Have you ever opened Seamless or Grubhub in a crowded, metropolitan area? It’s mind-blowing that the sheer number of restaurant options that appear on the screen doesn’t cause your phone to spontaneously combust.

 

Well, get your flame-retardant underpants out of storage, because ghost restaurants are popping up all over, and it appears that they are here to stay and make our decisions all the more difficult when someone asks, “Where should we order from?” A ghost restaurant is a delivery-only establishment that has no storefront. They are becoming increasingly common in large cities, like New York and Chicago, where rent is expensive.

 

Ghost restaurants focus solely on food delivery and have eliminated the option for customers to dine-in and take-out. This allows owners to ignore time-consuming and expensive concerns typically associated with operating a traditional brick and mortar establishment, such as appointing a wait staff, purchasing dinnerware and making seating arrangements for guests.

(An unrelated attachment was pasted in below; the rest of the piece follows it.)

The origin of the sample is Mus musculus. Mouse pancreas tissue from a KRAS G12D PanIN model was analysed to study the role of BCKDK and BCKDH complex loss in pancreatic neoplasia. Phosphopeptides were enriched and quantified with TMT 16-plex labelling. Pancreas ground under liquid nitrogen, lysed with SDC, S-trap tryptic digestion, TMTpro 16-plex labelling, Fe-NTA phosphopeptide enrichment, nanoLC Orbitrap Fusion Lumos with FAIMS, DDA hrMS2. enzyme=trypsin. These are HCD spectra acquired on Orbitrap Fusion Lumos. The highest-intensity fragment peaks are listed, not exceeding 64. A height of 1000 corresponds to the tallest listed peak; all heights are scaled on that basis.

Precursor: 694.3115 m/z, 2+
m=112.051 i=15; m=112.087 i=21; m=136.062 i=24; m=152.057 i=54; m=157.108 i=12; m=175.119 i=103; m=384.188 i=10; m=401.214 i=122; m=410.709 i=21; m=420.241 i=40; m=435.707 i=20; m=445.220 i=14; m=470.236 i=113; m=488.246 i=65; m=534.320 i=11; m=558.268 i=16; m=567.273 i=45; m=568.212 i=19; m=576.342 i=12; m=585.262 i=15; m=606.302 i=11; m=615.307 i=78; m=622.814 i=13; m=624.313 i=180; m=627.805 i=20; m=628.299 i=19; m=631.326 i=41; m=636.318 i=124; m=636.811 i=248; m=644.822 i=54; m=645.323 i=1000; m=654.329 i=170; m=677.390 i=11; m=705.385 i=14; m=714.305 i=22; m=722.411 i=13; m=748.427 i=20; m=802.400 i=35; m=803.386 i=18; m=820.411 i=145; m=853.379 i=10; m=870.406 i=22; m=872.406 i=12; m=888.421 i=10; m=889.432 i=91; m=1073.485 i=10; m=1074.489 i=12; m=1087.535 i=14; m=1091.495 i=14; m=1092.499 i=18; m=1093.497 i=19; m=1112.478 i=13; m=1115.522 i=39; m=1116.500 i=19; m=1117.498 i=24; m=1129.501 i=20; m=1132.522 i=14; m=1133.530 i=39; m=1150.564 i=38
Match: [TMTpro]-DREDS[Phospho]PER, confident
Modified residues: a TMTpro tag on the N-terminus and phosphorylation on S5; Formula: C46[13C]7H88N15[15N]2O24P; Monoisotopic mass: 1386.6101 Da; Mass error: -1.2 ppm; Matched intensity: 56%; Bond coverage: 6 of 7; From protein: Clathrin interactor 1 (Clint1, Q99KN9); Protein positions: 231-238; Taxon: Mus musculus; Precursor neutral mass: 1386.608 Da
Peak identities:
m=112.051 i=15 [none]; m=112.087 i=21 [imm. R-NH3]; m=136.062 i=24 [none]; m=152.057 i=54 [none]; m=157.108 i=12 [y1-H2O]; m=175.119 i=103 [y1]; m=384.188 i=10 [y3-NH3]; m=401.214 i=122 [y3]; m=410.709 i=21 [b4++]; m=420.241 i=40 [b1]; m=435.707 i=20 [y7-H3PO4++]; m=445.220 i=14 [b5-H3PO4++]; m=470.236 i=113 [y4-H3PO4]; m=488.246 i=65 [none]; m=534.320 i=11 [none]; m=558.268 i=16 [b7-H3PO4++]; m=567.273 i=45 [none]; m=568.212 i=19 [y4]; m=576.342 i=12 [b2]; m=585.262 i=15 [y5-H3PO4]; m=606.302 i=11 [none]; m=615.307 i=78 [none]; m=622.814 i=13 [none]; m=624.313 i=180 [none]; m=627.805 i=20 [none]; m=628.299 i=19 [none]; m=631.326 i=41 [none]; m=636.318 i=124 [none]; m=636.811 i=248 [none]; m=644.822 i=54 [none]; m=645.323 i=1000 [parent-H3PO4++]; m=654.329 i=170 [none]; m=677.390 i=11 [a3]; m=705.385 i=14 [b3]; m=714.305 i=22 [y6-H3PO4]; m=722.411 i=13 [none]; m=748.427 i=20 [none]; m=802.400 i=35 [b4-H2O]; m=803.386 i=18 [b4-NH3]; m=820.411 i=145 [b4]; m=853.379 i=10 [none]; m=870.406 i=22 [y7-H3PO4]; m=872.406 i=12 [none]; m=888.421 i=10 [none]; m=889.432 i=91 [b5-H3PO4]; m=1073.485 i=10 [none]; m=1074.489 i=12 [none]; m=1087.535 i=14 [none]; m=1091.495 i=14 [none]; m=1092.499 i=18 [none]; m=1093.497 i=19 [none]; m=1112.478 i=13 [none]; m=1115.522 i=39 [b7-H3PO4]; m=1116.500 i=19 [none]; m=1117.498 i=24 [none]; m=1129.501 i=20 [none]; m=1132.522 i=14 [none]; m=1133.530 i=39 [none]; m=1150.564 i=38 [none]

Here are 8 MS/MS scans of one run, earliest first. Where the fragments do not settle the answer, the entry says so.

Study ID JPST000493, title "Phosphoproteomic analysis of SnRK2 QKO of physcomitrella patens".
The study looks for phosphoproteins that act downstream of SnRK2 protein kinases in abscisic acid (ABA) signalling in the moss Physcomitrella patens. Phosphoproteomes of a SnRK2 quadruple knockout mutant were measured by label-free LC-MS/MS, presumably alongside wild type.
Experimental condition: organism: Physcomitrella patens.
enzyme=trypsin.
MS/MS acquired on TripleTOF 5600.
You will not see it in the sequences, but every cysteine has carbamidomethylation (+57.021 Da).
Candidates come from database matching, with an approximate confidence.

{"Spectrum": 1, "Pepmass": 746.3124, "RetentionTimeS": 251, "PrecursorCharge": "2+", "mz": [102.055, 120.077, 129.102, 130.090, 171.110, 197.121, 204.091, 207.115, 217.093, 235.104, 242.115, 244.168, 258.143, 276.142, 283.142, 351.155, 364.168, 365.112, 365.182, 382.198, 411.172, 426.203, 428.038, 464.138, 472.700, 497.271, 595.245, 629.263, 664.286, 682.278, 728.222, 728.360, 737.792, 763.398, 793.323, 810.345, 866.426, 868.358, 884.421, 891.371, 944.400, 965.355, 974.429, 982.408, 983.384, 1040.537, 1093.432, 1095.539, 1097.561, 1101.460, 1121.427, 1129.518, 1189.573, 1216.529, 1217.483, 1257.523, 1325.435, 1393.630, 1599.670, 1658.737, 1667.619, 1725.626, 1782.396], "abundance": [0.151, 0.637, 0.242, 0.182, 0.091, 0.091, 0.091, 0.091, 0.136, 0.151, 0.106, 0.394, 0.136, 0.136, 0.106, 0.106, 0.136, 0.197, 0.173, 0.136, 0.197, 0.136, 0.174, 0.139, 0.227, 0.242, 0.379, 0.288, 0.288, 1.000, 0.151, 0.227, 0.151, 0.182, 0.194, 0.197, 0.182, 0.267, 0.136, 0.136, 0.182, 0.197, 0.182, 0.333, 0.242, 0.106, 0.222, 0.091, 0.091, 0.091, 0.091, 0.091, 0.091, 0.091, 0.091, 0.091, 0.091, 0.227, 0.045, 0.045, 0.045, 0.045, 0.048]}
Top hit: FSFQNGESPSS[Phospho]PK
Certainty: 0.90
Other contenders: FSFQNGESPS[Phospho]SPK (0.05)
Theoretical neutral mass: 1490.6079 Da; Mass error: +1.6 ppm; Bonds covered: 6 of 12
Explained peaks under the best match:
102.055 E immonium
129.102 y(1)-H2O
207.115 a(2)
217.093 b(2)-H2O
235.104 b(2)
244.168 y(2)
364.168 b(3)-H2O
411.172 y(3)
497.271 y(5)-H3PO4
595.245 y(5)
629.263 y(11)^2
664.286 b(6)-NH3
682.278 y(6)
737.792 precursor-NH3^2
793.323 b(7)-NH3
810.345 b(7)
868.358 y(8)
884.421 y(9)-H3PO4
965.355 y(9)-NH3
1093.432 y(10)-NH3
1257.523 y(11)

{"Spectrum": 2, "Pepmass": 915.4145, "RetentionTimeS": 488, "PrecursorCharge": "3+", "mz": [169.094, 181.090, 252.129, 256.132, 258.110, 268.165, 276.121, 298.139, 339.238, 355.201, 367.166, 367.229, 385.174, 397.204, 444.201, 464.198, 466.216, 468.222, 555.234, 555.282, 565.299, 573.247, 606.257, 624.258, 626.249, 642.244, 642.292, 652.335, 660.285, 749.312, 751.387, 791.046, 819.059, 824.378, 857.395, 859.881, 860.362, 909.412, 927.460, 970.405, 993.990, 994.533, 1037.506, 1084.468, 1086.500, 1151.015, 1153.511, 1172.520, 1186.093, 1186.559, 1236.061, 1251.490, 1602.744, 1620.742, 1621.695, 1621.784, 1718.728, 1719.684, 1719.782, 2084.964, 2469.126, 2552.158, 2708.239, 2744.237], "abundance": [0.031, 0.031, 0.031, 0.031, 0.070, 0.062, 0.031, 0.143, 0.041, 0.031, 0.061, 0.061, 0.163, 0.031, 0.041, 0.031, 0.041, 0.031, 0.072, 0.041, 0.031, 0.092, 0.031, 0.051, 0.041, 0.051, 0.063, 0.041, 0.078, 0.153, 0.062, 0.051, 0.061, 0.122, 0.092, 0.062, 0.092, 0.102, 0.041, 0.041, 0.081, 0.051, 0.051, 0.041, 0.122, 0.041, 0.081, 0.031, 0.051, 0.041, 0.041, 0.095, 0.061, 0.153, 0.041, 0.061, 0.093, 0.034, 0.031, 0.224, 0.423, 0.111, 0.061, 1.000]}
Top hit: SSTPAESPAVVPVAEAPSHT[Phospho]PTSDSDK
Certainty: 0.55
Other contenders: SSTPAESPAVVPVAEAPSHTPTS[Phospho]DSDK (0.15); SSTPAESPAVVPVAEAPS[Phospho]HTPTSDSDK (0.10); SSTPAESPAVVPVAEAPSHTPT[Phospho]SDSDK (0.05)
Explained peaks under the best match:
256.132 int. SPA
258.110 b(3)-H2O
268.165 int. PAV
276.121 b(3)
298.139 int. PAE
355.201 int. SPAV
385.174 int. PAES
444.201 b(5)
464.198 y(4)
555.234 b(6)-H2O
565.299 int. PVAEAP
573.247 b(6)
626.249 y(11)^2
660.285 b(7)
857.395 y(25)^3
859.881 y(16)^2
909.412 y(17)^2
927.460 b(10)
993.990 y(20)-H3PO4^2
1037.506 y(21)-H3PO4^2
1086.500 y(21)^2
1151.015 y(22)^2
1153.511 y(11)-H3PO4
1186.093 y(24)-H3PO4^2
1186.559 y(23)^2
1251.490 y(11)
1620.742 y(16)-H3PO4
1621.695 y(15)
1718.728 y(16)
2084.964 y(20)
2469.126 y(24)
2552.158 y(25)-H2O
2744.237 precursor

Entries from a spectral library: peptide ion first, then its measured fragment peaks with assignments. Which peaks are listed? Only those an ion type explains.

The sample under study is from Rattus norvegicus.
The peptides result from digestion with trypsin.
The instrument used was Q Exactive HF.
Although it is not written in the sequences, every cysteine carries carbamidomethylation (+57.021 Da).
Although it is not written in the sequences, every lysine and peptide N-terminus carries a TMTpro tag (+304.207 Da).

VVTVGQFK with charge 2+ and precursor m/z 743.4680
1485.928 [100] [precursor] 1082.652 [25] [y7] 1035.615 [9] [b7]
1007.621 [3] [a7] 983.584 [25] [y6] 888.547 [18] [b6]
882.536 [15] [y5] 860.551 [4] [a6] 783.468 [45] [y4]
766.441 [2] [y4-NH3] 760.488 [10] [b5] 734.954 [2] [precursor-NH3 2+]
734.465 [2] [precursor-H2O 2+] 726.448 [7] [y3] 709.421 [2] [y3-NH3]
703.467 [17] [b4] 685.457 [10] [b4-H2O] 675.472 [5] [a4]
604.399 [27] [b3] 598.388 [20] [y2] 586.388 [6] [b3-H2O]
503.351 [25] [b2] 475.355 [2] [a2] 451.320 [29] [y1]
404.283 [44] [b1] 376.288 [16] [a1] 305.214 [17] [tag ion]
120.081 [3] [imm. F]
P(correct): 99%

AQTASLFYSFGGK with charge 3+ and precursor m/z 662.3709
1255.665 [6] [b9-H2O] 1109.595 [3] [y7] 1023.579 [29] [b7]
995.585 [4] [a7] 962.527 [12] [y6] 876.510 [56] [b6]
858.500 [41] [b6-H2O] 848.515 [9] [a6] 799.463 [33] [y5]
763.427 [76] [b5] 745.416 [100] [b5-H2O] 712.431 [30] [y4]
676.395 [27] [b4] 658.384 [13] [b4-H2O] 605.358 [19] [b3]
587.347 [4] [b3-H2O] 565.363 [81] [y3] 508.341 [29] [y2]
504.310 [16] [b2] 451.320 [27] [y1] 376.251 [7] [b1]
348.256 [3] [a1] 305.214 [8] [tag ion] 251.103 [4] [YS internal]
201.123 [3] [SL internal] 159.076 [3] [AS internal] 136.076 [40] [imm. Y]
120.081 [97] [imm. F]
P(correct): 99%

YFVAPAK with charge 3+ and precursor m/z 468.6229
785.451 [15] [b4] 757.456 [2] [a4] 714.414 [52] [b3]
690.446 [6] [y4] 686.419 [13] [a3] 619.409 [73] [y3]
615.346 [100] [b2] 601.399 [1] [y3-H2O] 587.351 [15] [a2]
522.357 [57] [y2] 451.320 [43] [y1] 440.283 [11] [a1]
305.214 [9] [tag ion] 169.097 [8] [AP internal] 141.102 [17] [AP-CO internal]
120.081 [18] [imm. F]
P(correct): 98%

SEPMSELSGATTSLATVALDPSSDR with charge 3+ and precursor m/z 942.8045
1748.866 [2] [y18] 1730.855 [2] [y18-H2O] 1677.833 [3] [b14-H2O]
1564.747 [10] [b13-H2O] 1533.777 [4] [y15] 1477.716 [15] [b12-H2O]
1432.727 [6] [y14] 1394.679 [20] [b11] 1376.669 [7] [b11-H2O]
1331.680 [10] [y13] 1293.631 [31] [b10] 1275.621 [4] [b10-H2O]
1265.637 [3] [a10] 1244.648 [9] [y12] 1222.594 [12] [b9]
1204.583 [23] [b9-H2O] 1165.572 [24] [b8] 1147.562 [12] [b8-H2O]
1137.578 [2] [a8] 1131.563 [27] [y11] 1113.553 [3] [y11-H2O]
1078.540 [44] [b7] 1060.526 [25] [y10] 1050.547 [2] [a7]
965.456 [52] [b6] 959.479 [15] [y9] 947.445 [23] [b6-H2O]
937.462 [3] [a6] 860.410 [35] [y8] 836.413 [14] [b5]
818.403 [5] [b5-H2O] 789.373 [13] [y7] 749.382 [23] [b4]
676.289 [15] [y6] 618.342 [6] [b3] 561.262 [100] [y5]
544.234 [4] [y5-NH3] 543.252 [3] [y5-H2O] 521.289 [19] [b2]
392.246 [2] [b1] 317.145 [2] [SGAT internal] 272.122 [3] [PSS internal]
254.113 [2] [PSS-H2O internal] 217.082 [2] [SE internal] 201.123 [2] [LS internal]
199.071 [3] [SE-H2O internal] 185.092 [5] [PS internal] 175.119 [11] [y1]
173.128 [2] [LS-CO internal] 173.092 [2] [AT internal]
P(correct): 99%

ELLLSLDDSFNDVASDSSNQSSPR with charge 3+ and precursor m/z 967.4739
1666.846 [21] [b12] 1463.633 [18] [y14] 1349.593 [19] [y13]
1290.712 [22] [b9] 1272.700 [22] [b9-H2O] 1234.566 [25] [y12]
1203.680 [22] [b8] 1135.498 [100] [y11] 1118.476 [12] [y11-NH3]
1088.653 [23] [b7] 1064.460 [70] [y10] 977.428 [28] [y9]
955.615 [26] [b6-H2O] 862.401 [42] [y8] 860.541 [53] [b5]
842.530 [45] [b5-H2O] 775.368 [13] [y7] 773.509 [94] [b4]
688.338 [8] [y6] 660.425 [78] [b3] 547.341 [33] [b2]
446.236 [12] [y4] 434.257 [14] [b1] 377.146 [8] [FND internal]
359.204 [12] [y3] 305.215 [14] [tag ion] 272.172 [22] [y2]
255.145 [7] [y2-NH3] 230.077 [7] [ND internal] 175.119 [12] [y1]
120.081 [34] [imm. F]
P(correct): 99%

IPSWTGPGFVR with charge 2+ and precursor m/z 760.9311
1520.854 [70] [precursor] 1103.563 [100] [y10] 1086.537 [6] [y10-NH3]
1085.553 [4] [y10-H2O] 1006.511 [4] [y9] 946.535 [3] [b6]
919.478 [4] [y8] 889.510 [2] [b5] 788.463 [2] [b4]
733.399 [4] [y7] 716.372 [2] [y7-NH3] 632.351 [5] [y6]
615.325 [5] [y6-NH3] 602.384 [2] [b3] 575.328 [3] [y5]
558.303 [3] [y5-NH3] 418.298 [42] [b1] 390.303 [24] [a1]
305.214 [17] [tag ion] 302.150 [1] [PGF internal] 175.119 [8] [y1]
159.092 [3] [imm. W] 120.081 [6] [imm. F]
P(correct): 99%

Since customers will never visit, these new age eateries are capable of assuming the identity of several restaurants – provided they can cook each type of cuisine within their 250-square foot kitchen. A ghost restaurant can house several brands that operate within the same establishment. That sushi place that you absolutely love can double as your second-favorite taco place, triple as your last resort burger joint, and quadruple as that Indian restaurant you haven’t tried yet.

 

But does this business model really work? An estimated 26% of new restaurants fail within their first year of opening. And despite a decidedly low overhead, ghost restaurants are missing out on revenue made from alcohol sales and walk-in diners.

 

Time will tell what the future has in store for ghost restaurants, but it’s probably safe to assume that their success will have less to do with their unconventional business model and more to do with the quality of food they’re selling.

 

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